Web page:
Vill has given a response to your bet offer on http://www.ukweatherworld.co.uk/...art=26& posts=37
Thanks Tom - I've tried to explain it to Vill, but no luck.
...large volcanic eruptions at the end of the betting period will skew the results while telling us nothing about humanity's effect on climate...
TomK, if you have suggestions on what would constitute a fair bet, I'm open to it. I think I've made plenty of fair offers for denialists of different stripes. Let's see what bet they want to make.
I bet you're a (expletive deleted by siteowner) kook. I win!!
I haven't followed all the links to analyze this carefully, but at first reading I don't see anything here that allows people to make bets based on support or denial of human-induced global warming.
Byrd, you argue that we don't know what's going to happen, in which case the favorable odds I offer should be appealing.
I'll bet you 1000 units of afterlife / next world currency that within the next 50,000 years, the current interglacial will have ended, with significant ill effects upon living conditions in North America and Europe.
Steve, that's as meaningful as many other skeptic responses to my challenges.
See comment #1 on this thread: http:// sciencepolicy.colorado.ed...sus_statem.html - perhaps SH wants to bet?
I joined the thread - apparently he thinks it's beneath his dignity.
Adam, I take the IPCC consensus position as my starting point, and the consensus position is .1-.2oC/decade for the initial decades, likely accelerating thereafter. If you think that means global warming is unimportant, then you haven't been paying attention.
I've been told that you are willing to bet on global warming. I thought I would find something on the odds you are offering, but it looks like you are all mouth and no action.
My, you're a pleasant one, Mike. Okay, compare 5 year average centered on 1998 with 5 year average centered on 2008. I'll bet you that, even odds. I prefer GISS data, but I could think about others.
I said 2008 and 1998, and using HADCRUT3 data. I'm a scientist not an idiot!
Well now you're not fooling anyone, Mike. 1998 had an anamolous El Nino that pumped up temps. Whether any one year is slightly warmer or colder than a subsequent year is only a little more important than whether February 21, 2008 is warmer or colder than February 21, 1998. It's the overall trend that matters and is better captured by the 5 year average.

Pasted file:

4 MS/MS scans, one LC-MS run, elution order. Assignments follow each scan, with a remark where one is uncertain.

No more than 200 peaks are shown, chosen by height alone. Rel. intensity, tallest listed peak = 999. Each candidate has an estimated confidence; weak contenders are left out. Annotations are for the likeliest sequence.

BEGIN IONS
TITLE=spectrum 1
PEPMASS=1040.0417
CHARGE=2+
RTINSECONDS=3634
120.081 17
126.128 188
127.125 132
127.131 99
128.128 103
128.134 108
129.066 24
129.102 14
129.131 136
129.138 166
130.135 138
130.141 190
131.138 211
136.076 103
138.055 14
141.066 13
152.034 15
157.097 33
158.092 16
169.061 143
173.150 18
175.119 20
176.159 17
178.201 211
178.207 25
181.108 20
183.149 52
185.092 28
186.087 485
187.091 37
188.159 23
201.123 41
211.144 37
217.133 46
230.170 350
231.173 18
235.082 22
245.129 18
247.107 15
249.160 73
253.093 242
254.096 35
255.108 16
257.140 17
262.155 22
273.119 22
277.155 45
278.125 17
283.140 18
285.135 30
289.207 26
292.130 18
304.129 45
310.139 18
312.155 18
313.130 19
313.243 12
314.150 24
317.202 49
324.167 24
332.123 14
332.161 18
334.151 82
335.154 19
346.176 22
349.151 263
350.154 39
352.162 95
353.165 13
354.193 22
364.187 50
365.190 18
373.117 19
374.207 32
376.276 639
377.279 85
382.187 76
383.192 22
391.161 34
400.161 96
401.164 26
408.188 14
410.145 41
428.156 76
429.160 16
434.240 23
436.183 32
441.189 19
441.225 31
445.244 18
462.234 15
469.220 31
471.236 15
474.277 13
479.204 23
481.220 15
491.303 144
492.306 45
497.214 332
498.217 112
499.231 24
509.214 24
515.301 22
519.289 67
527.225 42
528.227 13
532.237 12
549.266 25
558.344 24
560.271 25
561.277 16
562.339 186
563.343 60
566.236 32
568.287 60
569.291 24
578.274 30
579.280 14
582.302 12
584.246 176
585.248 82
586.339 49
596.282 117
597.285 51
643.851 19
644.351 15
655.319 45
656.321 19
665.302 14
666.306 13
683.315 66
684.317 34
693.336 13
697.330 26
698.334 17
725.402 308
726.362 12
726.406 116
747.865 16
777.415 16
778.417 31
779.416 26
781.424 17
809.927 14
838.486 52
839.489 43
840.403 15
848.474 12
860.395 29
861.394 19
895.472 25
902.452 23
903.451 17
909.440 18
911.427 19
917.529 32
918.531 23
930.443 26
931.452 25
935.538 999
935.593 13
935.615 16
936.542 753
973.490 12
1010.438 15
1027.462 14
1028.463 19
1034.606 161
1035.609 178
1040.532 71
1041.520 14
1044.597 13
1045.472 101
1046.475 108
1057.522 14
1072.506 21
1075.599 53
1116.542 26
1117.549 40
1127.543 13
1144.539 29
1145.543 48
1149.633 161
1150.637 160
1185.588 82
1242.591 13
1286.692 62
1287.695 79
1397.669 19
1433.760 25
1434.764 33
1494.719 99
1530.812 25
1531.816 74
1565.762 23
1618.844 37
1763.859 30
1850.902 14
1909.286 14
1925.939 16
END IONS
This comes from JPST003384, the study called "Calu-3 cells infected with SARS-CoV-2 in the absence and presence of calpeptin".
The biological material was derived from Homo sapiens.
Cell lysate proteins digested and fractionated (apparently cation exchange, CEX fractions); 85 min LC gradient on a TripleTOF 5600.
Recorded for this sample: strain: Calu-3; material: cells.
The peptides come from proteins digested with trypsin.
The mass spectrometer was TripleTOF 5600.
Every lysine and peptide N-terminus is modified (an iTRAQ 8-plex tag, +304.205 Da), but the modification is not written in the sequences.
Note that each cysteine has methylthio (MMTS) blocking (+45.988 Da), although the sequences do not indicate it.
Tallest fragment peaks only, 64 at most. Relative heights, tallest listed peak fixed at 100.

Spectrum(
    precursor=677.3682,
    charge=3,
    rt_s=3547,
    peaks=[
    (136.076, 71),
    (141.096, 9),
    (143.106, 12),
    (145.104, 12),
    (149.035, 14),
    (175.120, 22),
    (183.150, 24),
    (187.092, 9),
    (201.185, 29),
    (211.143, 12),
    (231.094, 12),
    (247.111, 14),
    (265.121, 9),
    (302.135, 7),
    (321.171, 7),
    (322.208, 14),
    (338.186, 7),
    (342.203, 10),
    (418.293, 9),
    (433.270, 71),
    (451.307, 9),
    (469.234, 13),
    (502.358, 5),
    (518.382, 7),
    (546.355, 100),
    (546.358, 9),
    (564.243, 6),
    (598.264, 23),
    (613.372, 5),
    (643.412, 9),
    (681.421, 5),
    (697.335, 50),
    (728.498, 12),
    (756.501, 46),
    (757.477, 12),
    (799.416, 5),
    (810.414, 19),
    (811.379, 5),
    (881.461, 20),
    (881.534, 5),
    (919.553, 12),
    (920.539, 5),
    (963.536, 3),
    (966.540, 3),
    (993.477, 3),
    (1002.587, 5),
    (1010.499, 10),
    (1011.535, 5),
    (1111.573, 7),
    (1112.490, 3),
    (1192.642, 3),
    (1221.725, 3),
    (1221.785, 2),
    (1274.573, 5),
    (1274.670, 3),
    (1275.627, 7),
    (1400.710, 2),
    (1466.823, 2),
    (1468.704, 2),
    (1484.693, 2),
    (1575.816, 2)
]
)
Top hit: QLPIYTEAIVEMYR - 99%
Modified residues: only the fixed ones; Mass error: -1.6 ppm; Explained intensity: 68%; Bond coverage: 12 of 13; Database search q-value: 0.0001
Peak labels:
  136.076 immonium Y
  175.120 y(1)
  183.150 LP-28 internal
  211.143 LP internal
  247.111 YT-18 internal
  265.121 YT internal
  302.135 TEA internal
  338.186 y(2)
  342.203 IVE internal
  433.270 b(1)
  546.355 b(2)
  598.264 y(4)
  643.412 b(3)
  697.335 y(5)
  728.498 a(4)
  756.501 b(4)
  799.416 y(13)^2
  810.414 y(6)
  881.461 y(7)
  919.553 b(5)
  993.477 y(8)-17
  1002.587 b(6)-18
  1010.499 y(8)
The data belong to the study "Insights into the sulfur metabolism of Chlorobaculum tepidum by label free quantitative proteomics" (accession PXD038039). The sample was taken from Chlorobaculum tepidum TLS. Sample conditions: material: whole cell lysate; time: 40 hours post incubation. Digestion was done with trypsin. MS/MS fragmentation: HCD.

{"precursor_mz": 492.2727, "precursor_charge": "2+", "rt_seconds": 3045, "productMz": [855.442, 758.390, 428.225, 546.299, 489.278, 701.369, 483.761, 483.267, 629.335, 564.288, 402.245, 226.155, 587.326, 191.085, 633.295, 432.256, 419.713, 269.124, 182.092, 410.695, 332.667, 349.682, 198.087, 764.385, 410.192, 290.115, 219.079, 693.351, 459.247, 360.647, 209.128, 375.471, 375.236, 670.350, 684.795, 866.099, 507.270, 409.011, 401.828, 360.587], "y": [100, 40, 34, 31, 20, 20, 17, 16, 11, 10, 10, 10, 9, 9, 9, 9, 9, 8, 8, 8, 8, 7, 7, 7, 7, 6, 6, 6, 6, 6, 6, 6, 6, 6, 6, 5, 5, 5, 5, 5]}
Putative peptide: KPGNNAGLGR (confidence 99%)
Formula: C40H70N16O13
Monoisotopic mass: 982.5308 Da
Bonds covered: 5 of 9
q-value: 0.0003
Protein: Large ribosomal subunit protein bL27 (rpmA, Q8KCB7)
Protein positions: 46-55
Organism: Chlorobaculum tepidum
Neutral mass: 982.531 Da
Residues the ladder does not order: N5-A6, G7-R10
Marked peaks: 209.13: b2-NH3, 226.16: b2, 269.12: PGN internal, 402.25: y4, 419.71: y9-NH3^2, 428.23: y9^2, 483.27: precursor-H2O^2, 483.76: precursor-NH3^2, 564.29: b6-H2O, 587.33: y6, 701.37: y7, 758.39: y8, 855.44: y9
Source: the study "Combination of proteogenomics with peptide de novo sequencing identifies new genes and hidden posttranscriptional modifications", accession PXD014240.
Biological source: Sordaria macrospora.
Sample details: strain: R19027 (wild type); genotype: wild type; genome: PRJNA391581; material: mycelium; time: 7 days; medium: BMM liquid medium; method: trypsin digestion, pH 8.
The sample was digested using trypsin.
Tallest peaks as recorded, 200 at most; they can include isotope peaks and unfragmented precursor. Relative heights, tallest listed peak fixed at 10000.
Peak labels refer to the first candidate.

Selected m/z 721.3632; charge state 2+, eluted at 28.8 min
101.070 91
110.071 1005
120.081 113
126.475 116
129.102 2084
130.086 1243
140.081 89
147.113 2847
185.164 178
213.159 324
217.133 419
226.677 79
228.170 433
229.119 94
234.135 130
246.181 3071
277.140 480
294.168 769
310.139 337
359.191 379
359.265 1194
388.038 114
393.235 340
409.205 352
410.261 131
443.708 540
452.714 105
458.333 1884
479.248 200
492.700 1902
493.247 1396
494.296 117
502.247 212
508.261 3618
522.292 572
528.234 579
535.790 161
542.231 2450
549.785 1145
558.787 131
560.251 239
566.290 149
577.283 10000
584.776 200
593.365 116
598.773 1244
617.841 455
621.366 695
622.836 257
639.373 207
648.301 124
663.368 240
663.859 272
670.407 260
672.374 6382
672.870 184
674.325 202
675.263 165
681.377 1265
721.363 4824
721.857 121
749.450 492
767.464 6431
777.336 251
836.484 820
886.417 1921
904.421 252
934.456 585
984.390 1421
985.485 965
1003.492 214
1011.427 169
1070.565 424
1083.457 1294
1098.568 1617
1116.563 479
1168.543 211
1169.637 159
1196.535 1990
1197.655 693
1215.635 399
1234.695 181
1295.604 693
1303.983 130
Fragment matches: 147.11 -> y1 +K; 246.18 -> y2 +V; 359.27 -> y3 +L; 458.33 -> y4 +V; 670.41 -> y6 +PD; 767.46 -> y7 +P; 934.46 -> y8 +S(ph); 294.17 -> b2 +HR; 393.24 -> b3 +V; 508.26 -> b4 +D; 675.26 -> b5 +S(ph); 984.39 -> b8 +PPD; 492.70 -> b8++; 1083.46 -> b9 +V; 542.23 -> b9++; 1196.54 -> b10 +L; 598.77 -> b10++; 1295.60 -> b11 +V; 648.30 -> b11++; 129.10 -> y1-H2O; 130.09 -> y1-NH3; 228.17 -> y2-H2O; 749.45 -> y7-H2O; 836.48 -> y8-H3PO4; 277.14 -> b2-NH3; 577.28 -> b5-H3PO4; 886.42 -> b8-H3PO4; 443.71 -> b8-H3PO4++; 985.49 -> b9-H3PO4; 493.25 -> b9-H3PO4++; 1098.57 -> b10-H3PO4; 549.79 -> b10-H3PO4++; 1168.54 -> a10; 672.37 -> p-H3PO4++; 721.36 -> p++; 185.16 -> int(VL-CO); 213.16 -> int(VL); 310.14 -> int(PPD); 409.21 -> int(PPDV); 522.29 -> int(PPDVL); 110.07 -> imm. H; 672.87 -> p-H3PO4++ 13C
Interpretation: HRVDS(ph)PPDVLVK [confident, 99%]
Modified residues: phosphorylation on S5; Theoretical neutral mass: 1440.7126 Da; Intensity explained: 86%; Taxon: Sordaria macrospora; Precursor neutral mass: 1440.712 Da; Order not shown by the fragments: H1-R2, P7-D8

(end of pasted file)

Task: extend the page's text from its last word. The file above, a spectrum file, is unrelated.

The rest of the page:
Are you refusing to bet that this next year on Hadcrut3 figures will not be colder than 10 years ago. If you are not prepared to give odds then I will take that as a refusal to bet.
I'll answer your question if you promise to answer mine - will you bet even odds that the 5-year average centered on 1998 will be colder than the five year average centered on 2008? Fine, I'll even use HADCRUT data. You don't have to tell me your answer yet, just promise you'll answer.
I'll take that as a refusal to bet unless you give me odds.
I've no more refused your bet than you've refused my offer, which is even odds, 5 year averages centered on 1998 and 2008.
I forgot to add that I don't recall saying I'd bet any skeptic. Part of the reason is I only want to bet skeptics substantial amounts of money, and that means we need to figure out how to ensure payment. It's not easy in the absence of a betting market.
The biggest increase we see is that of a rising lower temperature. More so than the rising high temp.
Richard - that's my understanding too, and the effect is to raise the average temp.
Brian, a choice of bets:
"In the year 2015, the global average temperature will be 0.15 degrees Celsius warmer than 2005, plus or minus 1 degree Celsius."
"In case you're wondering how .1 to .2 degrees/decade translates into 1.4 to 5.8 degrees by 2100 forecasted by the IPCC, the IPCC believes it is possible that warming will accelerate after the first few decades."
"So for instance, here in the Northwest the winter minimum temps are substantially higher over the last few year. Also the night time minimum temps are much higher."
"You've cherry-picked the year and the data set"
Nope. Yes, the weather is colder, the daily highs are cooler. But the minimum low temps are considerable warmer. ie we are not getting the 20 below nights... even though the days may be cooler. This is born out by many studies done in the Pacific NW. You must study the data over many years.
Important link on how graphics fools:
So what's next, the minimum of arctic sea ice in winter 2008-09 or not ? Or do you know if the december slowing is an artefact ? http://nsidc.org/data/ seaice_ind..._timeseries.png
I'd guess that's a question of what's the smallest maximum ice extent. I haven't seen anyone focus on that issue, but maybe they should.
Saw your comment over at OB. I hold what I call the well-informed skeptic's position. I think CO2 is a first order forcing but the total second order effect 0.
Kevin - I think that sounds reasonable. The IPCC estimates are for surface temps and I believe satellites just measure tropospheric temps. I'd have to check to see whether the rate of changes should be the same, but I'd expect they would be, at least in the long term.
It is easy to make bets when you know that the people at the CRU are fixing the results!
"Dr." Jack - yes, there are conspiracies everywhere. But we can try GISS data, or satellite data instead....
I'd gladly bet on the issue of hurricane intensity, only the way you got it set up its a sucker bet.
Monday, May 23, 2005
Saved comment thread for "Betting on global warming" post
(I'm saving and recopying a comment thread here for the "Betting on global warming" post in case I lose old comments when I switch to a new system. Please leave any new comments at the Betting post, not here. Sorry for the kludgy system. -Brian)